Washington D.C.Congressman Adam Smith, Ranking Member of the House Armed Services Committee, released the following statement on the growing number of “Insider Attacks” or “Green-on-Blue Attacks” taking place in Afghanistan:

The recent spike of “Insider Attacks” or “Green-on-Blue Attacks” is extremely worrisome.  All casualties in war are to be regretted.  But there is something particularly troubling about casualties caused by someone who is, or is supposed to be on our side.  We ask our brave men and women in uniform to take on many risks and dangers in wartime, but they shouldn’t be put at risk from their own side.  Eliminating the threat of “insider attacks” from members of the Afghan National Security Forces (ANSF) should be one of our highest immediate priorities.

I am pleased to see that both U.S. and Afghan senior officials are taking this problem very seriously and have taken real steps to remedy the problem such as: re-vet the Afghan Local Police; double-check to ensure that all members of the ANSF were vetted properly at the time of recruitment; establish a new interview process for ANSF returning from leave ; establish early warning and threat reporting systems; require enhanced force protection measures for U.S. personnel, including the “Guardian Angel” program; provide additional predeployment training for all U.S. personnel regarding this threat and enhanced cultural awareness training for personnel who work in close proximity to the ANSF; and the deployment of additional counterintelligence personnel and resources to detect attempted Taliban infiltration. 

These are serious attempts to address this problem, but our commanders in Afghanistan must stay vigilant.  In our effort to build up the ANSF, we focused on recruiting as many Afghans as possible. At the time, that was the right thing to do.  Now, however, is the time to tighten the vetting process, even if it slows the pace of recruitment.  Insider attacks undermine the trust between our forces and the Afghan forces, and reliance on those forces is a key factor in our plan to wind down our involvement in Afghanistan.  As the Ranking Member of the House Armed Services Committee, I take threats to our brave men and women in uniform extremely seriously, and I will continue to monitor this situation and provide whatever assistance Congress can to our commanders in Afghanistan as they work to bring an end to this troublesome threat.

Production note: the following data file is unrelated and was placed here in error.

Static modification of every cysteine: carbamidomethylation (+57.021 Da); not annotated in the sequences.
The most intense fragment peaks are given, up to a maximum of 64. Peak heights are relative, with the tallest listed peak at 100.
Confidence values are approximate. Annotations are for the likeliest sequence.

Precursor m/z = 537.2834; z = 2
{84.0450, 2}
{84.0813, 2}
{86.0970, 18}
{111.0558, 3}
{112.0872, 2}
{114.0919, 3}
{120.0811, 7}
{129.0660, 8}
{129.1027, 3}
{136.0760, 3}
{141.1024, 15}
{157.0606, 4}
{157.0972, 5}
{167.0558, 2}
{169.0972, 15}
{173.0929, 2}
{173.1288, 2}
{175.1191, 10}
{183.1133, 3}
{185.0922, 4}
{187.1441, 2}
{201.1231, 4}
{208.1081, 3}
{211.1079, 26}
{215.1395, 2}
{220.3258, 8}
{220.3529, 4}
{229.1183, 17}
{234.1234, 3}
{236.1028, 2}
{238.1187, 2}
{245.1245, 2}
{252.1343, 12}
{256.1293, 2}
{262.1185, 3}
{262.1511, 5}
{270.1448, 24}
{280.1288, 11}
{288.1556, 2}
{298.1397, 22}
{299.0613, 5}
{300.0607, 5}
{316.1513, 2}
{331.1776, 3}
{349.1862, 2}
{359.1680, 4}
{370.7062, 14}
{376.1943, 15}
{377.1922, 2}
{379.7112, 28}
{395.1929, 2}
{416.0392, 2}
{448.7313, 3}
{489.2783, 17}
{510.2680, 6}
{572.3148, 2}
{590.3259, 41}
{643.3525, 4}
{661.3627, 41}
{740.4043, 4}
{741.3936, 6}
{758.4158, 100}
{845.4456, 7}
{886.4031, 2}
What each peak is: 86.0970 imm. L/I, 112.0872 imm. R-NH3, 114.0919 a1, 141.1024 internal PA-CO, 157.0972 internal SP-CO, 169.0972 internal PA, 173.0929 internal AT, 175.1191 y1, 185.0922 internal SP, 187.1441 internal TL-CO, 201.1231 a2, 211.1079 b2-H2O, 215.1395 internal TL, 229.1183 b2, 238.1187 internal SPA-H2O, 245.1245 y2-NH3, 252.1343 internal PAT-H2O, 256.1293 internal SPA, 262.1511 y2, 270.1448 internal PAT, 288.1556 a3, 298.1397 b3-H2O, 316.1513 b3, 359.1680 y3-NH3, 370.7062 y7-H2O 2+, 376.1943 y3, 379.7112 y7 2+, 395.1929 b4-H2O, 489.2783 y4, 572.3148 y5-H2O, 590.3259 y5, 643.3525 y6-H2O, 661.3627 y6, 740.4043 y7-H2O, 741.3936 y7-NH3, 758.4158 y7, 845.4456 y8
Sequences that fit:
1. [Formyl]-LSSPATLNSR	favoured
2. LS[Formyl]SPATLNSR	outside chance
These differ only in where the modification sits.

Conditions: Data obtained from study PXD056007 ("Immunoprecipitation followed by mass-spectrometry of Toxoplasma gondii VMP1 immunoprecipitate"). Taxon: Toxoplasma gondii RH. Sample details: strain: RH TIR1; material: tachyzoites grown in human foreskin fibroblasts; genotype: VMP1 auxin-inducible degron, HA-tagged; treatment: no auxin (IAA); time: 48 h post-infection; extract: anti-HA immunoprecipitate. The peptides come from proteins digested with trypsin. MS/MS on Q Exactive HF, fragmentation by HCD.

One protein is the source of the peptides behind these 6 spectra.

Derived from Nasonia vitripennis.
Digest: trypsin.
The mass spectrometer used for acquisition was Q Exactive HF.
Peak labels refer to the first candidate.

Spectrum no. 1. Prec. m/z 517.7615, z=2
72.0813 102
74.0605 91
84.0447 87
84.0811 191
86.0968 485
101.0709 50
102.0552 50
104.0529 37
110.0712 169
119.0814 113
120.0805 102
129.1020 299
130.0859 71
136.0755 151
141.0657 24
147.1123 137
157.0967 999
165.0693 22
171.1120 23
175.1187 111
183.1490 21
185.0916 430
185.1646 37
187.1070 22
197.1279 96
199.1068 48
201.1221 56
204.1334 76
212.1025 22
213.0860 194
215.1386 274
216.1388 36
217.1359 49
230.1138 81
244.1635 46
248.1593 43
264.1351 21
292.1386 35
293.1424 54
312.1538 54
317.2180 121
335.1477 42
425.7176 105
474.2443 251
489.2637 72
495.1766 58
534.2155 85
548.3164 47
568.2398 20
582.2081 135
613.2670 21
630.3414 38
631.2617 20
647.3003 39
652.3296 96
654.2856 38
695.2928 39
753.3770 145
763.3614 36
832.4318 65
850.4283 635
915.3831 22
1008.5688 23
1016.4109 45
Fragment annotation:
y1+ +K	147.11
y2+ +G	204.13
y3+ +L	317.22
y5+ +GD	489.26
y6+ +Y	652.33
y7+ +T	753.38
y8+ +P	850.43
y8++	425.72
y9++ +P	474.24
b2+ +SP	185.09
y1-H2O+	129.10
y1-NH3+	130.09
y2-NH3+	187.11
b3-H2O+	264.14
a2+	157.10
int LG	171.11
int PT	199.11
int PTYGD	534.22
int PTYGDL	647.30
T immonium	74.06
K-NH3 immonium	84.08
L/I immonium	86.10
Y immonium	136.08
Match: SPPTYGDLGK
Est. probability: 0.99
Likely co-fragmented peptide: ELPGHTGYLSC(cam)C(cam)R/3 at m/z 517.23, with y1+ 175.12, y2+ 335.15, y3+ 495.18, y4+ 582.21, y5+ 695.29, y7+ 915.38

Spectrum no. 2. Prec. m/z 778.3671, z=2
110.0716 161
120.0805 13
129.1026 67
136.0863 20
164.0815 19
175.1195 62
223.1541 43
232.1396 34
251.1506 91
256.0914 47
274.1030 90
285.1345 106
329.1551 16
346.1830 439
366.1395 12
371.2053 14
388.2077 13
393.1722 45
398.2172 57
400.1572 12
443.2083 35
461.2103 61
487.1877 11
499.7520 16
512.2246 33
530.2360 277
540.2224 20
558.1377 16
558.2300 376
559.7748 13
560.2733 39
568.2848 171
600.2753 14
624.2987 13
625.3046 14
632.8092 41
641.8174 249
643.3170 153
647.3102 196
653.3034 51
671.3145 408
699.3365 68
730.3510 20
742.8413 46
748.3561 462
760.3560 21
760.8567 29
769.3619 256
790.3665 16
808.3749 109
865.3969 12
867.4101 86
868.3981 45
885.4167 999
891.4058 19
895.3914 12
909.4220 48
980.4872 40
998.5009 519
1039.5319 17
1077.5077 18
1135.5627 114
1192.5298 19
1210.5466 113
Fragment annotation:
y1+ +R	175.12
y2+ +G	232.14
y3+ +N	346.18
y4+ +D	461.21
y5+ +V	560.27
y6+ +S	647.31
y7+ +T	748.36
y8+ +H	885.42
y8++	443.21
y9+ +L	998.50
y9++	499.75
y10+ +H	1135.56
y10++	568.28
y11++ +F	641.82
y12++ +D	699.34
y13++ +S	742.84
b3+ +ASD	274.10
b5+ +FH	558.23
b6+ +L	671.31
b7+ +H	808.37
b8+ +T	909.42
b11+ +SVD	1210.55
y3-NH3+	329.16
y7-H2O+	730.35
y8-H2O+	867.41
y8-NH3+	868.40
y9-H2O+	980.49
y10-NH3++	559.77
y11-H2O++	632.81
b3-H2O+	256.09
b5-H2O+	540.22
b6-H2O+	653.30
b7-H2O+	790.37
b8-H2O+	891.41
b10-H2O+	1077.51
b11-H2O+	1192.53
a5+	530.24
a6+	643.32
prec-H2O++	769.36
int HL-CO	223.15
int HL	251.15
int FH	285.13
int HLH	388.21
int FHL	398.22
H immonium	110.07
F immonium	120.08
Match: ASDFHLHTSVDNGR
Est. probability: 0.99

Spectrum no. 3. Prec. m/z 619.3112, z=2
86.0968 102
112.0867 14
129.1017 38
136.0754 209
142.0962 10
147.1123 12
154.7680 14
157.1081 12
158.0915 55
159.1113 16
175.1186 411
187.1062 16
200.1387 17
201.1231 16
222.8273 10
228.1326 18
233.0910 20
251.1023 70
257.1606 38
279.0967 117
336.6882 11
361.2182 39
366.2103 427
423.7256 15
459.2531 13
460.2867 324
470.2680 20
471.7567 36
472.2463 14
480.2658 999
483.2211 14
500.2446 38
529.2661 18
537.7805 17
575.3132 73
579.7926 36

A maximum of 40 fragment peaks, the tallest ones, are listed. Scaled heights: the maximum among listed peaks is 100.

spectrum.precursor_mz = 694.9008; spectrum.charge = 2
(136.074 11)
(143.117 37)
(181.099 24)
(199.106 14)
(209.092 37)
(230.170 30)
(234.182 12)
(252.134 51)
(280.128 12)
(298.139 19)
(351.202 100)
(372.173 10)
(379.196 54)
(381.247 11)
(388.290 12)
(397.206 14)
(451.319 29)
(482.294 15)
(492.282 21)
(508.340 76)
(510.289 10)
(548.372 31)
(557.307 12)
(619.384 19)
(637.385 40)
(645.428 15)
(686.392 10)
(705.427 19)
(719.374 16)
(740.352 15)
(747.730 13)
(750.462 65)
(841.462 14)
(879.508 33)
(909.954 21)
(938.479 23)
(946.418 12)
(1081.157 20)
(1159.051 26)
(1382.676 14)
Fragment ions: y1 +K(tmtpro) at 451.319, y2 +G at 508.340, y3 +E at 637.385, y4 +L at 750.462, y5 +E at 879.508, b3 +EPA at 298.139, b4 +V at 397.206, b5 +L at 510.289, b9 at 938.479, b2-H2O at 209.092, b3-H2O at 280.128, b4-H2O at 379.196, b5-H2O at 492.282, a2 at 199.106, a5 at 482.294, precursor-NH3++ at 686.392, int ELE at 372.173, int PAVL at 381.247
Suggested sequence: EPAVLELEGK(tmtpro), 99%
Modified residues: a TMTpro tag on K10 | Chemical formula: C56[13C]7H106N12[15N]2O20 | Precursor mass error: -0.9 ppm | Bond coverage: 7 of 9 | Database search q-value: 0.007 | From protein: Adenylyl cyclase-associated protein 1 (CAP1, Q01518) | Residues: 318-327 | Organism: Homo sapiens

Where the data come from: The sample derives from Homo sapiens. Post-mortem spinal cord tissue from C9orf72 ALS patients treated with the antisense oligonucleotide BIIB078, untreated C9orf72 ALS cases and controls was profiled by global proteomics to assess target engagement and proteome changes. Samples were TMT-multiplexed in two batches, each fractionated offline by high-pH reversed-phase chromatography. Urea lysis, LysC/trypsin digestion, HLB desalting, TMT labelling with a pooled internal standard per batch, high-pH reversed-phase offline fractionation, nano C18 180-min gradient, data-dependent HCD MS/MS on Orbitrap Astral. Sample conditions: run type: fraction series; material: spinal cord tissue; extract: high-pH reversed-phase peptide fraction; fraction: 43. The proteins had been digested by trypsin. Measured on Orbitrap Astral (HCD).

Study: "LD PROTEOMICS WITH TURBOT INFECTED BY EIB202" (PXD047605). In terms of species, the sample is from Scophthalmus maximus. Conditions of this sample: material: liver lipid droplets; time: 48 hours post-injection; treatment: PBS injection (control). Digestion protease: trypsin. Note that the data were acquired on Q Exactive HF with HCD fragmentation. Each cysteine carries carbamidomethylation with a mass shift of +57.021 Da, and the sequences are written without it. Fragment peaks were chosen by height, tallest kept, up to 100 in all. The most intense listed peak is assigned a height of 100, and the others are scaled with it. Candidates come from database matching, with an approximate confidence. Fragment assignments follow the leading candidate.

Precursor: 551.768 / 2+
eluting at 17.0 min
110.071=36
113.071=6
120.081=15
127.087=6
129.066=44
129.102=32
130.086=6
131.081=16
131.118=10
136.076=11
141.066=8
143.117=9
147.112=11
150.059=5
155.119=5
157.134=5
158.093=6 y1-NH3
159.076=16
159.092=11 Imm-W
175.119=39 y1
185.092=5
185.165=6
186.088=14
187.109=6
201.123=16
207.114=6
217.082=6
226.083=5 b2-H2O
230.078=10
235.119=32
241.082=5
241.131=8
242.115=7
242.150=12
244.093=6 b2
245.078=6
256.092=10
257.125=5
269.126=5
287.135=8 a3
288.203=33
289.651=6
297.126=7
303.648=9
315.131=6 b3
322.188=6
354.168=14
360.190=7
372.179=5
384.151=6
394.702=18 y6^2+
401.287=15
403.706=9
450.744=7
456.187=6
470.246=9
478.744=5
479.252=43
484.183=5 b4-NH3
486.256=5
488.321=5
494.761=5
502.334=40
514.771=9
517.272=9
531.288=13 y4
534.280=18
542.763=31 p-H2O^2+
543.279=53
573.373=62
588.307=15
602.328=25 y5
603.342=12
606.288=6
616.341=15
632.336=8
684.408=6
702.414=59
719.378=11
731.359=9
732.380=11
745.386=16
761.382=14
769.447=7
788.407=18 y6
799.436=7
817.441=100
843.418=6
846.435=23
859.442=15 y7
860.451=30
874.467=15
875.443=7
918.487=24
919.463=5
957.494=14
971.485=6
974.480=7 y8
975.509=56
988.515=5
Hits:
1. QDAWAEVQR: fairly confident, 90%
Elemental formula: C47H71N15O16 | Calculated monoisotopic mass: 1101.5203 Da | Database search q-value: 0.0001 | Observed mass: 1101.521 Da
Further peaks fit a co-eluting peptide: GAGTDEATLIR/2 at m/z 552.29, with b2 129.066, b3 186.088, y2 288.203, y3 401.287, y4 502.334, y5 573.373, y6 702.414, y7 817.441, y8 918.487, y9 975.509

Not all insider threats are the same.  Some were the result of Taliban infiltration or coercion.  In some cases we don’t know what caused the attack, because the attacker was killed by U.S. or Afghan troops. A large percentage of the attacks have been for personal reasons or cultural friction or a combination of both, leading to a fight or argument that ended extremely badly.  This friction is almost unavoidable—no people would be happy with 100,000 foreign troops carrying out combat operations in their country, and removing this friction is one reason why I believe we should look for ways to accelerate the transition of responsibility for security and governance to the Afghan people and redeploy U.S. personnel from Afghanistan as soon as we responsibly can. Until that redeployment is accomplished, we must redouble our efforts to end the threat of insider attacks.

Our brave men and women in uniform have fought and died in Afghanistan for the last ten years, and their sacrifices have brought real progress.  We thank them for their efforts and their sacrifice.  But after ten years of war, and great cost to both the American and Afghan people, it is time to find additional ways to put the Afghans in charge of their own fate as quickly as we responsibly can and bring our troops home.